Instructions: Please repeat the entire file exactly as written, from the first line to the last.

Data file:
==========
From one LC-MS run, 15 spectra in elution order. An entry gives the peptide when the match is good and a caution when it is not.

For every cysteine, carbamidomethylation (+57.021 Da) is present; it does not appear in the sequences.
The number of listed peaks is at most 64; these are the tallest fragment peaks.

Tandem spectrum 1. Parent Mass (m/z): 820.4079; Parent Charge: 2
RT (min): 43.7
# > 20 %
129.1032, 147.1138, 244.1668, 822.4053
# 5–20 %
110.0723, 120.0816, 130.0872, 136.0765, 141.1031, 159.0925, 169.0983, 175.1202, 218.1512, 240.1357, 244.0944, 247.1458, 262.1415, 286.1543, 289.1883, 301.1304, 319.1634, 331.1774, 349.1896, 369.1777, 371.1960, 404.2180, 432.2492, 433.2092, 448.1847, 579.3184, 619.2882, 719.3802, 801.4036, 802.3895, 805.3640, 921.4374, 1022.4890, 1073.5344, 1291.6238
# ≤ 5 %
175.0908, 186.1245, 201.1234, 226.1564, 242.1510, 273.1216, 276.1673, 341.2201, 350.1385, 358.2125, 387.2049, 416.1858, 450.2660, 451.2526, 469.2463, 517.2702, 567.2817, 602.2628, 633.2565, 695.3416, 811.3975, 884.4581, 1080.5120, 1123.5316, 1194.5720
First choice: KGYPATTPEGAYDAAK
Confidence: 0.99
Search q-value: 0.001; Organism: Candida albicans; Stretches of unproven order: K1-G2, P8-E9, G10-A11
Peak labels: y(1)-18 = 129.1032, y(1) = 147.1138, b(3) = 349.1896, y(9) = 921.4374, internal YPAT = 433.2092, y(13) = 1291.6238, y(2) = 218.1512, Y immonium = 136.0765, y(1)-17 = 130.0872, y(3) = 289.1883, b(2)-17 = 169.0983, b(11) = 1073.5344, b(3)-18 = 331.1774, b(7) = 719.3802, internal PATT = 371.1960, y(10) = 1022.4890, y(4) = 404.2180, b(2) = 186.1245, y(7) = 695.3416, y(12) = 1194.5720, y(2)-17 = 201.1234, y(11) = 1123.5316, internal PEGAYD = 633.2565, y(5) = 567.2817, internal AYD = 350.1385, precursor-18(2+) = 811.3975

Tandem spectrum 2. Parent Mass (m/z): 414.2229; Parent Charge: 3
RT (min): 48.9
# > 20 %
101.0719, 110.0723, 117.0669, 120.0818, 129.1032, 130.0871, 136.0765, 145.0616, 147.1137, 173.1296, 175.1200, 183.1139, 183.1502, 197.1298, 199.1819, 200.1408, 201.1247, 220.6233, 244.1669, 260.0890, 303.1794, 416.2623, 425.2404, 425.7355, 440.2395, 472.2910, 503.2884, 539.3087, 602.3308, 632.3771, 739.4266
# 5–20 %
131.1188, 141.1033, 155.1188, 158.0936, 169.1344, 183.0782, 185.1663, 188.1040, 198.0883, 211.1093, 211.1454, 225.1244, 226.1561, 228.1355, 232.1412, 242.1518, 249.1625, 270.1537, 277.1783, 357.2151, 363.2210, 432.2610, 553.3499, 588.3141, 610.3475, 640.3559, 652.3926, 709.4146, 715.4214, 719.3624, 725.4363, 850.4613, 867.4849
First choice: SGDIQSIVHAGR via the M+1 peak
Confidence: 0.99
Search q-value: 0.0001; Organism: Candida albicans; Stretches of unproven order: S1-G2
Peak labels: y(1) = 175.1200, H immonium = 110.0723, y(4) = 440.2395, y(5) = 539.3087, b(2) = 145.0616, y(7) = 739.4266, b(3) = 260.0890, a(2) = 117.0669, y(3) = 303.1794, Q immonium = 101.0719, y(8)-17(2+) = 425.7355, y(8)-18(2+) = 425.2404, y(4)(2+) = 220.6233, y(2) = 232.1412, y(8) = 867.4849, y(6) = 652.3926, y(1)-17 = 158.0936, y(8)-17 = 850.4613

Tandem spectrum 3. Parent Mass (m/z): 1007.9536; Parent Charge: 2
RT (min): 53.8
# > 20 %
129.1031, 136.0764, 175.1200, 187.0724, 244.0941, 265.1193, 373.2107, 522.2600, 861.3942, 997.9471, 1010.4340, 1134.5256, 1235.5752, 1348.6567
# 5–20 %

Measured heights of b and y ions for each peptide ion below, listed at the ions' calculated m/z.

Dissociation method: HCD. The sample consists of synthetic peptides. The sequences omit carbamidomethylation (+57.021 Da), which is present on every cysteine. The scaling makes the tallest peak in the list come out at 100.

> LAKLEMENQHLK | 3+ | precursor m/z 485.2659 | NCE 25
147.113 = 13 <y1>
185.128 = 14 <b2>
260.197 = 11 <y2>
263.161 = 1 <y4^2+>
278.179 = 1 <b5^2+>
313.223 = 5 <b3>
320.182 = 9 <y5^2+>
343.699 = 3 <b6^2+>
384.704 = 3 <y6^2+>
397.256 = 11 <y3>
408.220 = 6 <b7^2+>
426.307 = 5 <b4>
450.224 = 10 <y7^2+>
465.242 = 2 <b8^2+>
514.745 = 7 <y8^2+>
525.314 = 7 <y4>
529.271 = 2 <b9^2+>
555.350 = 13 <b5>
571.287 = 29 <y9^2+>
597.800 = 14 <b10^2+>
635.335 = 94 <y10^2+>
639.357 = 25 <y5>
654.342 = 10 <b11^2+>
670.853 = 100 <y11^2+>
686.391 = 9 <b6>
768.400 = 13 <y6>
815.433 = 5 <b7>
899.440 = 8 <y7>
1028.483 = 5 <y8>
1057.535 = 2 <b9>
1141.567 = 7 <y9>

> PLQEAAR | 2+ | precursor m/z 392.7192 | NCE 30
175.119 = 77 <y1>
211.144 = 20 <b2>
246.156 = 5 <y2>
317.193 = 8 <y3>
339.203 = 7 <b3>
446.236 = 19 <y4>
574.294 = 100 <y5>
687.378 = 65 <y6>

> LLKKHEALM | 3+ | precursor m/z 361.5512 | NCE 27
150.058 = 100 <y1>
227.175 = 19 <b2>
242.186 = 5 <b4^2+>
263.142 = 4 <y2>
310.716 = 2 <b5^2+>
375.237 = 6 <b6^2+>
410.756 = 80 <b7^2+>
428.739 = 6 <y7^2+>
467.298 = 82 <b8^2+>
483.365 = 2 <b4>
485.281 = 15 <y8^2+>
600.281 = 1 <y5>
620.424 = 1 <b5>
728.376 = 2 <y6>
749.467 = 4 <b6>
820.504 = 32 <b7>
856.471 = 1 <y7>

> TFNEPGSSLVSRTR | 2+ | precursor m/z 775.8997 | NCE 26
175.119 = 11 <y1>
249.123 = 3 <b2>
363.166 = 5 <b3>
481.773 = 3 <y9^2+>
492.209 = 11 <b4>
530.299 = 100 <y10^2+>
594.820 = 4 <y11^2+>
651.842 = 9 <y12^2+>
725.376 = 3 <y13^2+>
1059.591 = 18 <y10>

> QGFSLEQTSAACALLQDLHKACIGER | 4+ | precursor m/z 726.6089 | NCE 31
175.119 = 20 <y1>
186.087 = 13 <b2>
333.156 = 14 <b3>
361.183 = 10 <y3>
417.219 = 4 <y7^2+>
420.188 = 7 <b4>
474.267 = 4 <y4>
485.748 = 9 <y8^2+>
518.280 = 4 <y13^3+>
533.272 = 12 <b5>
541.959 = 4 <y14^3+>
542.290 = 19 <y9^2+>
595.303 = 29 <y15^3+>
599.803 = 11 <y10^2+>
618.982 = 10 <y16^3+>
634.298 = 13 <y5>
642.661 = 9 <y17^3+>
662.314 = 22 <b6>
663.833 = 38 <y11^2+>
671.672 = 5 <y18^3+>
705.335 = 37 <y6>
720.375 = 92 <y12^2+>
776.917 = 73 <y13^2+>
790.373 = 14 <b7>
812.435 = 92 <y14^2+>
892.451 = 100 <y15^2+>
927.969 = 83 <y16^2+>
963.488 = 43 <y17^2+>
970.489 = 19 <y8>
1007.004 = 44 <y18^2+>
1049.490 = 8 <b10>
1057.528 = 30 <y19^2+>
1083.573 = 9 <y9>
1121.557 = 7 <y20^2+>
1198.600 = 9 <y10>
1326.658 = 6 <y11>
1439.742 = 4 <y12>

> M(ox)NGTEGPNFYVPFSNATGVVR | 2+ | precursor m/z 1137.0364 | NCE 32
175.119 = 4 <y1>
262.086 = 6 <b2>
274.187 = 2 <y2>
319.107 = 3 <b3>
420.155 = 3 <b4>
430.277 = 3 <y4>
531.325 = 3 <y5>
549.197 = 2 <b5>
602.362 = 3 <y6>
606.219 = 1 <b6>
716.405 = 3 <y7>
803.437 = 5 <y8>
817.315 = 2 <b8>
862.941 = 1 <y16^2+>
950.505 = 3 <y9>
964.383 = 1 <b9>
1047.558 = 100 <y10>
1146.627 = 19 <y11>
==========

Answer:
From one LC-MS run, 15 spectra in elution order. An entry gives the peptide when the match is good and a caution when it is not.

For every cysteine, carbamidomethylation (+57.021 Da) is present; it does not appear in the sequences.
The number of listed peaks is at most 64; these are the tallest fragment peaks.

Tandem spectrum 1. Parent Mass (m/z): 820.4079; Parent Charge: 2
RT (min): 43.7
# > 20 %
129.1032, 147.1138, 244.1668, 822.4053
# 5–20 %
110.0723, 120.0816, 130.0872, 136.0765, 141.1031, 159.0925, 169.0983, 175.1202, 218.1512, 240.1357, 244.0944, 247.1458, 262.1415, 286.1543, 289.1883, 301.1304, 319.1634, 331.1774, 349.1896, 369.1777, 371.1960, 404.2180, 432.2492, 433.2092, 448.1847, 579.3184, 619.2882, 719.3802, 801.4036, 802.3895, 805.3640, 921.4374, 1022.4890, 1073.5344, 1291.6238
# ≤ 5 %
175.0908, 186.1245, 201.1234, 226.1564, 242.1510, 273.1216, 276.1673, 341.2201, 350.1385, 358.2125, 387.2049, 416.1858, 450.2660, 451.2526, 469.2463, 517.2702, 567.2817, 602.2628, 633.2565, 695.3416, 811.3975, 884.4581, 1080.5120, 1123.5316, 1194.5720
First choice: KGYPATTPEGAYDAAK
Confidence: 0.99
Search q-value: 0.001; Organism: Candida albicans; Stretches of unproven order: K1-G2, P8-E9, G10-A11
Peak labels: y(1)-18 = 129.1032, y(1) = 147.1138, b(3) = 349.1896, y(9) = 921.4374, internal YPAT = 433.2092, y(13) = 1291.6238, y(2) = 218.1512, Y immonium = 136.0765, y(1)-17 = 130.0872, y(3) = 289.1883, b(2)-17 = 169.0983, b(11) = 1073.5344, b(3)-18 = 331.1774, b(7) = 719.3802, internal PATT = 371.1960, y(10) = 1022.4890, y(4) = 404.2180, b(2) = 186.1245, y(7) = 695.3416, y(12) = 1194.5720, y(2)-17 = 201.1234, y(11) = 1123.5316, internal PEGAYD = 633.2565, y(5) = 567.2817, internal AYD = 350.1385, precursor-18(2+) = 811.3975

Tandem spectrum 2. Parent Mass (m/z): 414.2229; Parent Charge: 3
RT (min): 48.9
# > 20 %
101.0719, 110.0723, 117.0669, 120.0818, 129.1032, 130.0871, 136.0765, 145.0616, 147.1137, 173.1296, 175.1200, 183.1139, 183.1502, 197.1298, 199.1819, 200.1408, 201.1247, 220.6233, 244.1669, 260.0890, 303.1794, 416.2623, 425.2404, 425.7355, 440.2395, 472.2910, 503.2884, 539.3087, 602.3308, 632.3771, 739.4266
# 5–20 %
131.1188, 141.1033, 155.1188, 158.0936, 169.1344, 183.0782, 185.1663, 188.1040, 198.0883, 211.1093, 211.1454, 225.1244, 226.1561, 228.1355, 232.1412, 242.1518, 249.1625, 270.1537, 277.1783, 357.2151, 363.2210, 432.2610, 553.3499, 588.3141, 610.3475, 640.3559, 652.3926, 709.4146, 715.4214, 719.3624, 725.4363, 850.4613, 867.4849
First choice: SGDIQSIVHAGR via the M+1 peak
Confidence: 0.99
Search q-value: 0.0001; Organism: Candida albicans; Stretches of unproven order: S1-G2
Peak labels: y(1) = 175.1200, H immonium = 110.0723, y(4) = 440.2395, y(5) = 539.3087, b(2) = 145.0616, y(7) = 739.4266, b(3) = 260.0890, a(2) = 117.0669, y(3) = 303.1794, Q immonium = 101.0719, y(8)-17(2+) = 425.7355, y(8)-18(2+) = 425.2404, y(4)(2+) = 220.6233, y(2) = 232.1412, y(8) = 867.4849, y(6) = 652.3926, y(1)-17 = 158.0936, y(8)-17 = 850.4613

Tandem spectrum 3. Parent Mass (m/z): 1007.9536; Parent Charge: 2
RT (min): 53.8
# > 20 %
129.1031, 136.0764, 175.1200, 187.0724, 244.0941, 265.1193, 373.2107, 522.2600, 861.3942, 997.9471, 1010.4340, 1134.5256, 1235.5752, 1348.6567
# 5–20 %

Measured heights of b and y ions for each peptide ion below, listed at the ions' calculated m/z.

Dissociation method: HCD. The sample consists of synthetic peptides. The sequences omit carbamidomethylation (+57.021 Da), which is present on every cysteine. The scaling makes the tallest peak in the list come out at 100.

> LAKLEMENQHLK | 3+ | precursor m/z 485.2659 | NCE 25
147.113 = 13 <y1>
185.128 = 14 <b2>
260.197 = 11 <y2>
263.161 = 1 <y4^2+>
278.179 = 1 <b5^2+>
313.223 = 5 <b3>
320.182 = 9 <y5^2+>
343.699 = 3 <b6^2+>
384.704 = 3 <y6^2+>
397.256 = 11 <y3>
408.220 = 6 <b7^2+>
426.307 = 5 <b4>
450.224 = 10 <y7^2+>
465.242 = 2 <b8^2+>
514.745 = 7 <y8^2+>
525.314 = 7 <y4>
529.271 = 2 <b9^2+>
555.350 = 13 <b5>
571.287 = 29 <y9^2+>
597.800 = 14 <b10^2+>
635.335 = 94 <y10^2+>
639.357 = 25 <y5>
654.342 = 10 <b11^2+>
670.853 = 100 <y11^2+>
686.391 = 9 <b6>
768.400 = 13 <y6>
815.433 = 5 <b7>
899.440 = 8 <y7>
1028.483 = 5 <y8>
1057.535 = 2 <b9>
1141.567 = 7 <y9>

> PLQEAAR | 2+ | precursor m/z 392.7192 | NCE 30
175.119 = 77 <y1>
211.144 = 20 <b2>
246.156 = 5 <y2>
317.193 = 8 <y3>
339.203 = 7 <b3>
446.236 = 19 <y4>
574.294 = 100 <y5>
687.378 = 65 <y6>

> LLKKHEALM | 3+ | precursor m/z 361.5512 | NCE 27
150.058 = 100 <y1>
227.175 = 19 <b2>
242.186 = 5 <b4^2+>
263.142 = 4 <y2>
310.716 = 2 <b5^2+>
375.237 = 6 <b6^2+>
410.756 = 80 <b7^2+>
428.739 = 6 <y7^2+>
467.298 = 82 <b8^2+>
483.365 = 2 <b4>
485.281 = 15 <y8^2+>
600.281 = 1 <y5>
620.424 = 1 <b5>
728.376 = 2 <y6>
749.467 = 4 <b6>
820.504 = 32 <b7>
856.471 = 1 <y7>

> TFNEPGSSLVSRTR | 2+ | precursor m/z 775.8997 | NCE 26
175.119 = 11 <y1>
249.123 = 3 <b2>
363.166 = 5 <b3>
481.773 = 3 <y9^2+>
492.209 = 11 <b4>
530.299 = 100 <y10^2+>
594.820 = 4 <y11^2+>
651.842 = 9 <y12^2+>
725.376 = 3 <y13^2+>
1059.591 = 18 <y10>

> QGFSLEQTSAACALLQDLHKACIGER | 4+ | precursor m/z 726.6089 | NCE 31
175.119 = 20 <y1>
186.087 = 13 <b2>
333.156 = 14 <b3>
361.183 = 10 <y3>
417.219 = 4 <y7^2+>
420.188 = 7 <b4>
474.267 = 4 <y4>
485.748 = 9 <y8^2+>
518.280 = 4 <y13^3+>
533.272 = 12 <b5>
541.959 = 4 <y14^3+>
542.290 = 19 <y9^2+>
595.303 = 29 <y15^3+>
599.803 = 11 <y10^2+>
618.982 = 10 <y16^3+>
634.298 = 13 <y5>
642.661 = 9 <y17^3+>
662.314 = 22 <b6>
663.833 = 38 <y11^2+>
671.672 = 5 <y18^3+>
705.335 = 37 <y6>
720.375 = 92 <y12^2+>
776.917 = 73 <y13^2+>
790.373 = 14 <b7>
812.435 = 92 <y14^2+>
892.451 = 100 <y15^2+>
927.969 = 83 <y16^2+>
963.488 = 43 <y17^2+>
970.489 = 19 <y8>
1007.004 = 44 <y18^2+>
1049.490 = 8 <b10>
1057.528 = 30 <y19^2+>
1083.573 = 9 <y9>
1121.557 = 7 <y20^2+>
1198.600 = 9 <y10>
1326.658 = 6 <y11>
1439.742 = 4 <y12>

> M(ox)NGTEGPNFYVPFSNATGVVR | 2+ | precursor m/z 1137.0364 | NCE 32
175.119 = 4 <y1>
262.086 = 6 <b2>
274.187 = 2 <y2>
319.107 = 3 <b3>
420.155 = 3 <b4>
430.277 = 3 <y4>
531.325 = 3 <y5>
549.197 = 2 <b5>
602.362 = 3 <y6>
606.219 = 1 <b6>
716.405 = 3 <y7>
803.437 = 5 <y8>
817.315 = 2 <b8>
862.941 = 1 <y16^2+>
950.505 = 3 <y9>
964.383 = 1 <b9>
1047.558 = 100 <y10>
1146.627 = 19 <y11>